In terms of conquering fear, I think we need to first study and become familiar with the source of the different types of fear - physical, psychic, mental, or others.  Some fear, like if I run too close to the edge of a cliff,   I may fall and hurt myself.  This fear is a good thing because it acts as a warning signal and it took many incarnations to develop this instinctual fear.  

The other one that you mentioned in your prior message, i.e. fear of success, this stems from the ego.  One of the many approaches, if we want to be free of any  negative "thought forms"  is to analyze its origin and unravel the imaginary illusory threads that we once created in this or previous lifetime. There are different ways to transform negative emotions into positive ones.  The approach is largely dependent on the type of personality, the stage of development, and the extent of negativity.

We may notice, as we focus and practice the teachings,  many personality defects and fears invariably dissolve on its own because darkness disappears as we bring light into our lives.

  

 

Permalink Reply by Peter on October 18, 2014 at 3:17pm

Good point, Barbara - there are different kinds of fear, some of which may play a useful role and some of which may play a hindering role in our well being.  We may also be fearful for the well being of others, rather than for ourselves, and this may cause us to put self concern aside in the interest of another person.

Permalink Reply by Gerry Kiffe on October 20, 2014 at 11:50am

Thanks for this Barbaram.   Your post reminds me of the idea of countervailing forces.  We can have negative thoughts and emotions but we can counter them if we so choose.  How many times do we find that our first thought, feeling or emotion is not worthy of our attention and seek for a second or third alternative?

Permalink Reply by ModeratorTN on October 18, 2014 at 3:16pm

From Quotes for the Day  Oct. 20th  UT

"Our doubts are traitors,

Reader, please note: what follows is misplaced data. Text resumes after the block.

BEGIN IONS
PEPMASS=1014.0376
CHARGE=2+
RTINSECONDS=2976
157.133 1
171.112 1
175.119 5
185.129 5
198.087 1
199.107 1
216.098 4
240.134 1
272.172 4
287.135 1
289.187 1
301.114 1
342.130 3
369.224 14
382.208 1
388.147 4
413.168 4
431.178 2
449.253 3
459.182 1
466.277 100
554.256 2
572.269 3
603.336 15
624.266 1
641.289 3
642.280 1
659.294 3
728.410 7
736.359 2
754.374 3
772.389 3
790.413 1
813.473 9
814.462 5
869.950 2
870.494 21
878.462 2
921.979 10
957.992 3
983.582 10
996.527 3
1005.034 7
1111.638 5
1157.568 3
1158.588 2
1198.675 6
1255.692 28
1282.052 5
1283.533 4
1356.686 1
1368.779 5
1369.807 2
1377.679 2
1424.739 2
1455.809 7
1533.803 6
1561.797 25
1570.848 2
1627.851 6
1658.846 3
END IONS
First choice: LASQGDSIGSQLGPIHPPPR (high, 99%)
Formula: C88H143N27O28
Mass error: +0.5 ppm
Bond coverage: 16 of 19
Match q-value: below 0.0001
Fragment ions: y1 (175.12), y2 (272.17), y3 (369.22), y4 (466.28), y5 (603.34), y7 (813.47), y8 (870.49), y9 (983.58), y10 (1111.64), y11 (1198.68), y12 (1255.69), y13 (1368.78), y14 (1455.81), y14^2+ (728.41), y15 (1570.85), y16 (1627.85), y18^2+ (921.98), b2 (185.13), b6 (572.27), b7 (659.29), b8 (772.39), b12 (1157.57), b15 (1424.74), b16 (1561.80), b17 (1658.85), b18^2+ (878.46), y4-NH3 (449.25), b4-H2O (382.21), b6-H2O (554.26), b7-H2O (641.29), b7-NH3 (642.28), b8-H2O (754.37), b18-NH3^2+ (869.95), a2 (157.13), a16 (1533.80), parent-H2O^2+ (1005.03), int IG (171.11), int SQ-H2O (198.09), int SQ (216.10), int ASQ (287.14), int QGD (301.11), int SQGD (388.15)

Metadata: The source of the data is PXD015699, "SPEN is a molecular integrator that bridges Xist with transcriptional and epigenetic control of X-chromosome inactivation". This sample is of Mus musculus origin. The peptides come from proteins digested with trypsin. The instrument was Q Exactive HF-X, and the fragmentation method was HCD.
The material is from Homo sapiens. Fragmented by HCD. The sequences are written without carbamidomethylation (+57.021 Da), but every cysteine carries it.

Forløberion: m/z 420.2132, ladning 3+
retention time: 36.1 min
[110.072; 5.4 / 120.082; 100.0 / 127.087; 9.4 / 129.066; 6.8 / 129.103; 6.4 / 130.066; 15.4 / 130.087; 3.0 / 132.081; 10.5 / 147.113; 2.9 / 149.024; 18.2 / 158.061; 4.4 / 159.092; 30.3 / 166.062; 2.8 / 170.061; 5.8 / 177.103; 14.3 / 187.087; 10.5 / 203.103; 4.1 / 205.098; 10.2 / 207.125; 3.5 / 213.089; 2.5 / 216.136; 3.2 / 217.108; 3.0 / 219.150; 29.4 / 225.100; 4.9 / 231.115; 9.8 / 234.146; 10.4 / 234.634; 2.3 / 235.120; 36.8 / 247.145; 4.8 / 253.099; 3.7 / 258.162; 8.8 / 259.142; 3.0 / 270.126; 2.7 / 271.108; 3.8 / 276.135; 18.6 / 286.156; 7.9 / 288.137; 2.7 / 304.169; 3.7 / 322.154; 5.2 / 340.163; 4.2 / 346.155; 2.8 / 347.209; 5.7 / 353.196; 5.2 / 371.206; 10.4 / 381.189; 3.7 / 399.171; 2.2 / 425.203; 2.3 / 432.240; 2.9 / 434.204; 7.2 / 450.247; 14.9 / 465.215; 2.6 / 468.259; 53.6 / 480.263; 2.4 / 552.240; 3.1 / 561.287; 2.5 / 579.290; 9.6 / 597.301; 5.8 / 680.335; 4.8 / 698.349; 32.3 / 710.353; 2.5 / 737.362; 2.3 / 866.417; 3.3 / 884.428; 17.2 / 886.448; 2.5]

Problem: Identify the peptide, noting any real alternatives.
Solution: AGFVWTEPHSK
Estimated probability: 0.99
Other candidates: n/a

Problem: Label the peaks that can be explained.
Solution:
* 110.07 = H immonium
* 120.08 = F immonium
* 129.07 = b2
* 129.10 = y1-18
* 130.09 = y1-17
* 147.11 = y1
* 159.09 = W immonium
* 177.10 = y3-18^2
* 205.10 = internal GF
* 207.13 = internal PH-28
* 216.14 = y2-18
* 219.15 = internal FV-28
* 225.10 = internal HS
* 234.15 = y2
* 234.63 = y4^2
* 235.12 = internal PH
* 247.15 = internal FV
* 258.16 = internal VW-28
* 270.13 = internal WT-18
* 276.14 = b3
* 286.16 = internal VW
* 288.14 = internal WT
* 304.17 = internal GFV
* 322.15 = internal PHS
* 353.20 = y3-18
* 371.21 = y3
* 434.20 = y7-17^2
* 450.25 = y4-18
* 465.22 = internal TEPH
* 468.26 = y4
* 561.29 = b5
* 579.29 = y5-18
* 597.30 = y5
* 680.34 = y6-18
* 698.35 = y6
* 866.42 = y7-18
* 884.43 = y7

and make us lose the good we oft might win,

By fearing to attempt."

William Shakespeare

Permalink Reply by Peter on October 18, 2014 at 5:00pm

Feelings and states of mind like ‘doubt’, ‘love’, ‘fear’, ‘courage’ & so on are often more complex and context dependent than we allow for.  The negative side of doubt that Shakespeare refers to may well be better understood in relation to the characters and circumstances in that specific play  before seeking to generalise it to all doubt.  Doubt also has a positive side, two of which HPB, for example, highlights in the Secret Doctrine.  

‘She [HPB] has lived too long, and her experience has been too varied and personal, for her not to know at least something of human nature. “When you doubt, abstain,” says the wise Zoroaster, paradoxes of science. whose prudent aphorism is found corroborated in every case by daily life and experience. Yet, like St. John the Baptist, this sage of the past Ages is found preaching in the desert, in company with a more modern philosopher, namely Bacon, who offers the same priceless bit of practical Wisdom. “ In contemplation,” he says (in any question of Knowledge, we add), “ if a man begin with certainties, he shall end in doubts ; but if he will be content to begin with doubts, he shall end in certainties.”’